7-9. Except for the Sadducees, all Jews believed in the resurrection of the dead, as revealed by God in Sacred Scripture (cf. Ezekiel 37:10; Daniel 12:2 and 2 Maccabees 7:9). It was also commonly believed by Jews at the time that Elijah or some other prophet had to appear again (Deuteronomy 19:15). This may have been why Herod began to think that perhaps John had come back to life (Matthew 14:1-2 and Mark 6:14-16), particularly since Jesus worked miracles and people thought this power was the prerogative of those who had risen from the dead. And yet he was aware that Christ was working miracles even before John died (cf. John 2:23); therefore, at first, he was disconcerted. Later, as the fame of Christ's miracles spread, to have some sort of adequate explanation he decided, as the other Gospels tell us, that John must indeed have risen.
Source: "The Navarre Bible: Text and Commentaries". Biblical text taken from the Revised Standard Version and New Vulgate. Commentaries made by members of the Faculty of Theology of the University of Navarre, Spain. Published by Four Courts Press, Kill Lane, Blackrock, Co. Dublin, Ireland. Reprinted with permission from Four Courts Press and Scepter Publishers, the U.S. publisher.

An Easy Way to Become a Saint - September 22

Continued from yesterday...

Chapter 9. Meditation

The results of meditation

Meditation is like a kind and good friend who teaches us, advises us, encourages us.

This friend is in reality the Holy Ghost, who enlightens our understanding and strengthens our wills and gives us His graces and gifts, as He gave them to the Apostles.

We see our defects and humbly ask God to pardon us. We consider God's love and earnestly ask Him to make us love Him more and more. We see how blind we have been in the past regarding the truths of our Holy Religion. We beg the Holy Spirit to help us to understand Our Dear Lord's wonderful teaching.

Meditation made in this way is very easy and of the greatest importance. It is a grave obligation. Only those who are very ignorant are excused from meditation.


In order to aid those who wish to meditate, we shall now suggest some thoughts on a few important subjects that may help them. Remember what has been said: "Read a little, think a little, pray a little, apply the truths to yourself, make your resolution."...

[Continued tomorrow]
From An Easy Way to Become a Saint
by E. D. M. (1949)
The Catholic Printing Press
Lisbon, Portugal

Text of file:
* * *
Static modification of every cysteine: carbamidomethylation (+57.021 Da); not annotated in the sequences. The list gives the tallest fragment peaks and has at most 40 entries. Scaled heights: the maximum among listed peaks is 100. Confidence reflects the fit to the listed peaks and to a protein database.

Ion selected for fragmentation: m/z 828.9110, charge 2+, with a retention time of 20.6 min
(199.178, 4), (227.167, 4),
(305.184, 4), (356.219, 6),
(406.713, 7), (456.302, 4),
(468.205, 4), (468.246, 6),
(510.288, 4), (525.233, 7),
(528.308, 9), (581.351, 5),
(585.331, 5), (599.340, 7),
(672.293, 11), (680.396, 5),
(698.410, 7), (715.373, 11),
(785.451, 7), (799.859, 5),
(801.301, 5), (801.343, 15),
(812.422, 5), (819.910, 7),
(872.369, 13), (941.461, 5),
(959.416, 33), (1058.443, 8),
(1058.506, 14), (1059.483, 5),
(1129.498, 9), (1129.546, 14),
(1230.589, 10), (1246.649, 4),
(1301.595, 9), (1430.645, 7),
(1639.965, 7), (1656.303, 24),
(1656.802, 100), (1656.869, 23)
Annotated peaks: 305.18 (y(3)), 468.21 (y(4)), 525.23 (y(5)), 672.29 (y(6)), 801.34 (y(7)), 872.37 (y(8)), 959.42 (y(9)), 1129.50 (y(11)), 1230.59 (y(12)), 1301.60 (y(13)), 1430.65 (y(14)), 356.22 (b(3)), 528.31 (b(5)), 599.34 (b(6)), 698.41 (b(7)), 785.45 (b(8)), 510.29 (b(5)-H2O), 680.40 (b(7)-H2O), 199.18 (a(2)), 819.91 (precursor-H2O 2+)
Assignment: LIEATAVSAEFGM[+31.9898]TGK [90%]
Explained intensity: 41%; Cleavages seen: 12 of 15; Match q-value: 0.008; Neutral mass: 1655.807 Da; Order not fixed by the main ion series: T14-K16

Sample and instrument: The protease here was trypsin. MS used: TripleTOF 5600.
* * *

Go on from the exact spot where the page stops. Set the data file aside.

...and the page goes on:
With Ecclesiastical Approbation
13th June 1949

News Updates, September 22

Homosexual advocacy group not legitimately Catholic, military archbishop says
After receiving a letter from the group Catholics for Equality urging a change to the “Don't Ask, Don't Tell” policy, the Archbishop for Military Services responded, saying that the archdiocese's position is “clear.” The prelate added that the group “cannot be legitimately recognized as Catholic.”

Pope's top bankers in money laundering probe
Police confiscate funds held by Vatican bank

Woman denies making Benedict XVI death threats
She intended to travel to London to shoot Pope?

Nevada court keeps Catholic sex abuse case
Las Vegas man says he was abused by Wisconsin priest

Minn. archbishop: Catholics oppose gay marriage
Launches campaign against the legalization efforts

Iowa Catholic leaders push for marriage amendment
Bishops looking to overturn state court ruling

Church prays for Sudan peace before freedom vote
Obama administration: south will declare independence

Cutbacks part of plan to save parochial schools
NY archdiocese trying to avoid the 'melancholy rite'

Church backs struggle to build first Milan mosque
Local Muslims have found an unlikely ally in Catholics

Pope's astronomer would baptize aliens
' matter how many tentacles it has'

Tuesday, September 21, 2010

Gospel for Wednesday, 25th Week in Ordinary Time

From: Luke 9:1-6

The Mission of the Apostles

[1] And He (Jesus) called the Twelve together and gave them power and authority over all demons and to cure diseases, [2] and He sent them out to preach the Kingdom of God and to heal. [3] And He said to them, "Take nothing for your journey, no staff, nor bag, nor bread, nor money; and do not have two tunics. [4] And whatever house you enter, stay there, and from there depart. [5] And wherever they do not receive you, when you leave that town shake off the dust from your feet as a testimony against them." [6] And they departed and went through the villages, preaching the Gospel and healing everywhere.


1-4. This is the first mission the Apostles were sent on. Jesus wants them to gain experience which will stand to them in the mission they will have after He ascends into Heaven. He charges them to do what He Himself did--preach the Kingdom of God and heal the sick. This scene is commented on at greater length in notes on Matthew 10:7-8; 10:9-10; and Mark 6:8-9.

[Notes on Matthew 10:7-8 states: